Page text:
The temporary waiver for Medicare’s three-day stay requirement will continue at least into January after the COVID-19 public health crisis designation was extended by Health and Human Services Secretary Xavier Becerra this week.
The expiration date will now be in mid-January 2022 and means that COVID-19 regulatory waivers, such as the three-day day, telehealth flexibilities, and enhanced Federal Medical Assistance Percentages funding, will be around for at least another 90 days the American Health Care Association noted on Tuesday.
The relaxation of the three-day stay requirement has been one of the favorite waivers for providers during the pandemic. It allows the Centers for Medicare & Medicaid Services to provide temporary emergency coverage of SNF services — without a qualifying hospital stay — for people who need to be transferred as a result of COVID-19. For those who have exhausted their SNF benefits, the declaration also authorizes the renewed SNF coverage without first having to start a new benefit period.
“The three-day hospital stay rule causes too many seniors who need follow-up care in a skilled nursing facility to be shackled with out-of-pocket costs in the thousands because they do not qualify for Medicare coverage. For years we have advocated to eliminate this confusing and devastating policy barrier,” Mark Parkinson, AHCA president and CEO, previously said.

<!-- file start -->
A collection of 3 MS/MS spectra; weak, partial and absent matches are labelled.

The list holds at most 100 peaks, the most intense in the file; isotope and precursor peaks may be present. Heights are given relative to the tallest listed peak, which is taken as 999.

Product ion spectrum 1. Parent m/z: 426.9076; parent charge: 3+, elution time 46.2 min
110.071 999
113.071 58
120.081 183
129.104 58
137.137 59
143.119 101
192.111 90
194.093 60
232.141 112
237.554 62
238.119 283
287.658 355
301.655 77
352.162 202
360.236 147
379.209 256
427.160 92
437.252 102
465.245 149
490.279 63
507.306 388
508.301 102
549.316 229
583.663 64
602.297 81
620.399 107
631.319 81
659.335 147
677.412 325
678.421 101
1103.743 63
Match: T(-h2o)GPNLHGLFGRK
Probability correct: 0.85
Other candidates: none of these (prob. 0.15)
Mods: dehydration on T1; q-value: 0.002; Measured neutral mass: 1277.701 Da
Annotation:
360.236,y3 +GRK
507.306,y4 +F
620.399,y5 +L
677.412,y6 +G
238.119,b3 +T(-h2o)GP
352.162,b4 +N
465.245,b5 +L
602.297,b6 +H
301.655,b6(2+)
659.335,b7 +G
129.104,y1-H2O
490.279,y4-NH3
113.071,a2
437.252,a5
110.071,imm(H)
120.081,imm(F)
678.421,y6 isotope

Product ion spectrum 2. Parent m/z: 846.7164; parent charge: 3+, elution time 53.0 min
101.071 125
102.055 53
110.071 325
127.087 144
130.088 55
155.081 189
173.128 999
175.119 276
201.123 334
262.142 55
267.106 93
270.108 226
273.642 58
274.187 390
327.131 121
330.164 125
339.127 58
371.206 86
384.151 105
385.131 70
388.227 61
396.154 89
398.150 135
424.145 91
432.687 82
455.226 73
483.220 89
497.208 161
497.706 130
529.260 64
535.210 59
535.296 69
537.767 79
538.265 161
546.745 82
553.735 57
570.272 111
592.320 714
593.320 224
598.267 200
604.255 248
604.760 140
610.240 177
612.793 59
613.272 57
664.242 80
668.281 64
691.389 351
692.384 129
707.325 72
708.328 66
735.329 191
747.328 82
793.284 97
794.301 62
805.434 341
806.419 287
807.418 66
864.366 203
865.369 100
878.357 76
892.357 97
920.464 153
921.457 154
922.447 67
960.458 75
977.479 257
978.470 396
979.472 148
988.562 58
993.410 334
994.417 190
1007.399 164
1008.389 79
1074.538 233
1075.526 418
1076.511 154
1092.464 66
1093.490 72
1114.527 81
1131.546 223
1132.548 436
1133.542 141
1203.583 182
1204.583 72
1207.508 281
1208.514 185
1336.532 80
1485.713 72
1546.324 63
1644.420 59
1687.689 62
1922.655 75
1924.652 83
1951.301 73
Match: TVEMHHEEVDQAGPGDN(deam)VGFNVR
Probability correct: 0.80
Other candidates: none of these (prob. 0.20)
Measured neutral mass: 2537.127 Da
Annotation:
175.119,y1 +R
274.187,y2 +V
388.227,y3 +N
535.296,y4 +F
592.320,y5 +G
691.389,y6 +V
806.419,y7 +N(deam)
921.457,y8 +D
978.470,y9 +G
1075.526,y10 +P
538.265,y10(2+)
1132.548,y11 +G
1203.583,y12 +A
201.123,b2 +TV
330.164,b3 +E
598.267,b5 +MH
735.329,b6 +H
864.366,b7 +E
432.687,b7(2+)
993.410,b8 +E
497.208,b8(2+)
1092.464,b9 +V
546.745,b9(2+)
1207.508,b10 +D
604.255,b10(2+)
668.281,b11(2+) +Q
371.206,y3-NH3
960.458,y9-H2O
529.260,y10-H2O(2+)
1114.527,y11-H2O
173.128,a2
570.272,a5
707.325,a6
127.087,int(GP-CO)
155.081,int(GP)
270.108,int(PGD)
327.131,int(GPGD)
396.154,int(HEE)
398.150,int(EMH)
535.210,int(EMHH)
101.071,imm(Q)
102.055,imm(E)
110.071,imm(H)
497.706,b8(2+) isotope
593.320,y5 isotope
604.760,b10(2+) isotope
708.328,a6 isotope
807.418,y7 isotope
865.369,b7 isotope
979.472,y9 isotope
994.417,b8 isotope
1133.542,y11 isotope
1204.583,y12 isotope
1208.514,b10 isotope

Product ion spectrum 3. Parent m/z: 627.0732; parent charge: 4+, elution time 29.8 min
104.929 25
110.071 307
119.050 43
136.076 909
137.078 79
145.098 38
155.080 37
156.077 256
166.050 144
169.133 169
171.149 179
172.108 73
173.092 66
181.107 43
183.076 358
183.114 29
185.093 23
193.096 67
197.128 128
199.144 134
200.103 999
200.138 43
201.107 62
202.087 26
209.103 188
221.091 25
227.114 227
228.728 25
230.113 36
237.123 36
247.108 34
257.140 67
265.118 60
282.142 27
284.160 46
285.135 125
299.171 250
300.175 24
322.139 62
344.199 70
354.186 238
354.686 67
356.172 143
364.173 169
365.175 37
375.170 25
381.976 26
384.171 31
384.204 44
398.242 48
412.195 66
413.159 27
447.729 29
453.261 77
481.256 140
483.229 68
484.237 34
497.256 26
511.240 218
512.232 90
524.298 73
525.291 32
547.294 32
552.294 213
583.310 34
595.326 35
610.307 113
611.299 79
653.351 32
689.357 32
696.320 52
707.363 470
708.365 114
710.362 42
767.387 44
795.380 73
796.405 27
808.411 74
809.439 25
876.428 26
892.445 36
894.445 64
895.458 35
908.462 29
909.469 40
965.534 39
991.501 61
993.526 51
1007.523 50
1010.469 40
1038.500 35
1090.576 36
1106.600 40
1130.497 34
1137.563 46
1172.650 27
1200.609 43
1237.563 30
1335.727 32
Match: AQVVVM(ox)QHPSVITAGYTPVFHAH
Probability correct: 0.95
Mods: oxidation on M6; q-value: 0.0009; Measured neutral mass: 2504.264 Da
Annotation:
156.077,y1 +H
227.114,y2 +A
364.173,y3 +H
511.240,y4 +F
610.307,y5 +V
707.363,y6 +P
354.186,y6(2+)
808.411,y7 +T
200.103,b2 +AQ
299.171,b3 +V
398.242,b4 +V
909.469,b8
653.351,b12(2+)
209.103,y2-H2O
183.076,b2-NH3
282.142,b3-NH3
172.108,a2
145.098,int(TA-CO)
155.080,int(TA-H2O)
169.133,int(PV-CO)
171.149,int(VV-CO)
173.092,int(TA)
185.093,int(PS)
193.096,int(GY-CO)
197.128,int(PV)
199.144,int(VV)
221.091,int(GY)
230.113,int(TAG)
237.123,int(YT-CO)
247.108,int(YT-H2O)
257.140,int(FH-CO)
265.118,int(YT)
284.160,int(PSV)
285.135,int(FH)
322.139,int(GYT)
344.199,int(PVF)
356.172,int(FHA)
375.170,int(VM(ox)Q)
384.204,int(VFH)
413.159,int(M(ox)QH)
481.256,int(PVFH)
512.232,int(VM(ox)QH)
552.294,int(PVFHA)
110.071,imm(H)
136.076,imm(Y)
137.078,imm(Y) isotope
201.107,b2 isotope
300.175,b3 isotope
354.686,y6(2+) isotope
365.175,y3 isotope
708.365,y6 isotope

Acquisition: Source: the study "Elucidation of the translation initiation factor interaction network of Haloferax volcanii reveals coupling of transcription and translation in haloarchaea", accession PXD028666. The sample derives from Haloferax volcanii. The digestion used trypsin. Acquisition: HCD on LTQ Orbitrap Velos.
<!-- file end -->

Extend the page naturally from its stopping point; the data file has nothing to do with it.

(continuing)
“The waiver of this requirement during the COVID-19 pandemic public health emergency has benefited thousands of Medicare beneficiaries and demonstrated that eliminating this policy can work. Now it is time this issue was fixed permanently,” he added.
Lawmakers also have targeted the regulation in recent months by reintroducing a proposal petitioning to count observation stays toward the three-day stay requirement. They argued that under the “outdated” Medicare policy hospitals are “increasingly holding patients under observation status.”
In addition to the so-called 1135 waivers, CMS on Wednesday also extended a waiver giving providers more time to comply with fire safety standards adopted prior to the pandemic. Since mid-2016, nursing homes have been required to meet standards included in the 2012 Life Safety Code and the 2012 Health Care Facilities Code, or use the National Fire Protection Association’s 2013 Fire Safety Evaluation System (FSES) as an alternative.
In a memo sent to state survey agencies, CMS officials said providers using FSES and operating under a time-limited waiver to correct certain deficiencies will have an additional two years to comply. The deadline is now Nov. 1, 2023.